- Cai Ross
Screwball comedy movies, rare screenings of epic box office disaster: Library of Congress’ Packard Theater in April 2014 (photo: Cary Grant and Irene Dunne in ‘The Awful Truth’) In April 2014, the Library of Congress’ Packard Campus Theater in Culpeper, Virginia, will celebrate Hollywood screwball comedy movies, from the Marx Brothers’ antics to Peter Bogdanovich’s early ’70s homage What’s Up, Doc?, a box office blockbuster starring Barbra Streisand and Ryan O’Neal. Additionally, the Packard Theater will present a couple of rarities, including an epoch-making box office disaster that led to the demise of a major studio. Among Packard’s April 2014 screwball comedies are the following: Leo McCarey’s Duck Soup (Saturday, April 5) — actually more zany, wacky, and totally insane than merely "screwball" — in which Groucho Marx stars as the recently (un)elected dictator of Freedonia, abetted by siblings Harpo Marx and Chico Marx, in addition to Groucho’s perennial foil, »
- Andre Soares
“Man, this is so cool!”
That was Jeff Bridges’ reaction Saturday night to receiving the King Vidor award for excellence in filmmaking at the 20th San Luis International Film Festival. “It’s wonderful to be acknowledged for my work like this,” he added.
James Cromwell presented the award before an enthusiastic capacity crowd at the Fremont Theater, followed by the actors swapping stories for 30 minutes, a Q-and-a and a screening of Bridges’ signature film, 1998′s “The Big Lebowski” — starring as Jeff “The Dude” Lebowski.
Bridges appeared to genuinely enjoy the event, offering a variety of unaffected and unrehearsed answers.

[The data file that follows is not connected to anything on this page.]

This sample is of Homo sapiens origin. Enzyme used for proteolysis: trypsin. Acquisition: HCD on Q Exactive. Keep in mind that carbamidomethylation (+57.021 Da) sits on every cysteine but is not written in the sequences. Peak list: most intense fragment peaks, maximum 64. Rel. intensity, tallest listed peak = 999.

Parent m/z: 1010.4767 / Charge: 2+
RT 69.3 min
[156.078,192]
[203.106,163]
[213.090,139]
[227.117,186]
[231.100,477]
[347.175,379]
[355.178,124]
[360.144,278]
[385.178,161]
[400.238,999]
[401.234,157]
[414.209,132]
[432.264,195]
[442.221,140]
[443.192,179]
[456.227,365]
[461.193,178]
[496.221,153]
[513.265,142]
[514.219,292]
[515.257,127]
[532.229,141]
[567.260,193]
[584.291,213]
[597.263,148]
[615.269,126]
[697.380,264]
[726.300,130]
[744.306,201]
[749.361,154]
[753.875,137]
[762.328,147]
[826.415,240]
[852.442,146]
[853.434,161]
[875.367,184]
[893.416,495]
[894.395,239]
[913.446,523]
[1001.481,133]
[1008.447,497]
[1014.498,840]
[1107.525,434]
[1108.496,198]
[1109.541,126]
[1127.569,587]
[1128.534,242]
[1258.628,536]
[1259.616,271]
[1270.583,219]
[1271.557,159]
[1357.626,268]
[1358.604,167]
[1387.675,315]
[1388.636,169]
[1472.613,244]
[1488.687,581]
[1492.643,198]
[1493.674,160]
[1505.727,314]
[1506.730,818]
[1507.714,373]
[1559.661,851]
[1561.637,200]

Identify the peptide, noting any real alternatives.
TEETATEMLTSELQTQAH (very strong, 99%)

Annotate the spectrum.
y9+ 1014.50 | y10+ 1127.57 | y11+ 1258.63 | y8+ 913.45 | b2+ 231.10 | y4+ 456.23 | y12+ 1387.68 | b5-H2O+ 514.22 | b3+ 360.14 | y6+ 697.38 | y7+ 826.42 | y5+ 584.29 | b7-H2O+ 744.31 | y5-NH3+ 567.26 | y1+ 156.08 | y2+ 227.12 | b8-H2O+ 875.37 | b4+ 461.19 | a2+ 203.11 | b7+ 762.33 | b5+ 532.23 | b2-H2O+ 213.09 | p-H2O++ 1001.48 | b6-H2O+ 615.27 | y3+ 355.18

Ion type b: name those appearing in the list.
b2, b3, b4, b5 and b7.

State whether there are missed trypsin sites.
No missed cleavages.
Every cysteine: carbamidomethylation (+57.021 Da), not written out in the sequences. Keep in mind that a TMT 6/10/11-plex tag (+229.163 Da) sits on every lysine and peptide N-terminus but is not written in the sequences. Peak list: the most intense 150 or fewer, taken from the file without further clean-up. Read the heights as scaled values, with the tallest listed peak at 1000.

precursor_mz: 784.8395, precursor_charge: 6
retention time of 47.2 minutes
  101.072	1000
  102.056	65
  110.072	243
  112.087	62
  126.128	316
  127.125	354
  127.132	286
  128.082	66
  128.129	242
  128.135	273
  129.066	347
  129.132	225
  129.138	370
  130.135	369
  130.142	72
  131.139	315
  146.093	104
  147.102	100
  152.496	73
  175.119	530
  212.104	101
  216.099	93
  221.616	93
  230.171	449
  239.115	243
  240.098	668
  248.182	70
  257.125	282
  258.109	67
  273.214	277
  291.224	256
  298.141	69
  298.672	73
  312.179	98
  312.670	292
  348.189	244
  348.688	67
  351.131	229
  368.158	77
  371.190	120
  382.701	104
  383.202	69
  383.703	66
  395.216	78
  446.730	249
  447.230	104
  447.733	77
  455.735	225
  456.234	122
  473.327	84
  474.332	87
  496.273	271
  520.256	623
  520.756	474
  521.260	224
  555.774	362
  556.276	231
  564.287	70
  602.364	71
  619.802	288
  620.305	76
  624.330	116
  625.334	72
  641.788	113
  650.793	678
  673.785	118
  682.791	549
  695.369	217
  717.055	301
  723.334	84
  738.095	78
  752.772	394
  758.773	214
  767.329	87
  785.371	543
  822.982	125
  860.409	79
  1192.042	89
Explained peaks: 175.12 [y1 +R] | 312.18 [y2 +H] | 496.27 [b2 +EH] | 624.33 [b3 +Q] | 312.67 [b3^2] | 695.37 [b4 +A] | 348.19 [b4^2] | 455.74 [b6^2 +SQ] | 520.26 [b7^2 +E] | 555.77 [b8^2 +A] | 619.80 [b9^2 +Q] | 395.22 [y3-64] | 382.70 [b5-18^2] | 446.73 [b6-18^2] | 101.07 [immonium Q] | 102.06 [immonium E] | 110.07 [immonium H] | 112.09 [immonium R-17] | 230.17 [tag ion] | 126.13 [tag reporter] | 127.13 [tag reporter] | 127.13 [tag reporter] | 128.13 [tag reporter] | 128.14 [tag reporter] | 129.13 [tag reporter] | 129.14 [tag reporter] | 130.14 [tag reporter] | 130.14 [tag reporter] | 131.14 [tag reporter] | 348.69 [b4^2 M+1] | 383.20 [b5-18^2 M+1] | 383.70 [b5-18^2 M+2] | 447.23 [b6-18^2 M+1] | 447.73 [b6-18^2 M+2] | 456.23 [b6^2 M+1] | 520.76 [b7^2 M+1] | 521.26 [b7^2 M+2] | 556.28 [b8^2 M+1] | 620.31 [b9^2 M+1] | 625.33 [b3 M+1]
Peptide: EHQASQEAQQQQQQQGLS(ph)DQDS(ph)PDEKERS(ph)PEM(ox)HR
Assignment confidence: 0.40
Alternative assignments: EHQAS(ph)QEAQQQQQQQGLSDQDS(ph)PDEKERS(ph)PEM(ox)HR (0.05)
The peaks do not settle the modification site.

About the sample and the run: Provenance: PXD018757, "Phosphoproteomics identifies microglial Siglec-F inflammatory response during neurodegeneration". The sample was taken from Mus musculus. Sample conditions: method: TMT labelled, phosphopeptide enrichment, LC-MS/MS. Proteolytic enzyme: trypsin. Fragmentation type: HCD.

“When ‘The Big Lebowski’ comes on TV, it’s like ‘The Godfather’ – I’m hooked,” he told the audience. “I always think that I’ll stop after John Turturro licks the bowling ball…. The movie is like candy; it’s so well made. The Coen brothers are so cool.”
Cromwell recalled »
- Dave McNary
It’s no secret that our beloved horror movies are often snubbed at the Academy Awards. The horror genre as a whole just doesn’t get all that much respect in the world of cinema, which is why it’s so important for us fans to support and spread the word on the movies we love. Quite frankly, if we're not doing it, nobody’s going to do it for us.
That said, there are a handful of horror movies over the years that have defied tradition, and have actually managed to snag themselves those little golden statues. With the 86th Academy Awards heading our way this weekend, today we shine the spotlight on 10 of those movies, which made all of us horror fans proud!
Though the Academy Awards ceremony wasn’t televised until 1953, it actually began way back in 1929, held at a private dinner party. »
- John Squires
This year’s Best Actor race is shaping up to be one of the greatest of all time. And by greatest, I mean both the most competitive and also the most outstanding, in the sense that each nominee is excellent — hypothetical winners in almost any other year. They also reflect the depth of superb male performances in 2013. Consider: Tom Hanks (Captain Phillips), Robert Redford (All Is Lost), Joaquin Phoneix (Her), Oscar Isaac (Inside Llewyn Davis), and Michael B. Jordan (Fruitvale Station) all missed the cut.
EW’s Owen Gleiberman recently analyzed this year’s Best Actor race, calling it the most “fiercely, »
- Jeff Labrecque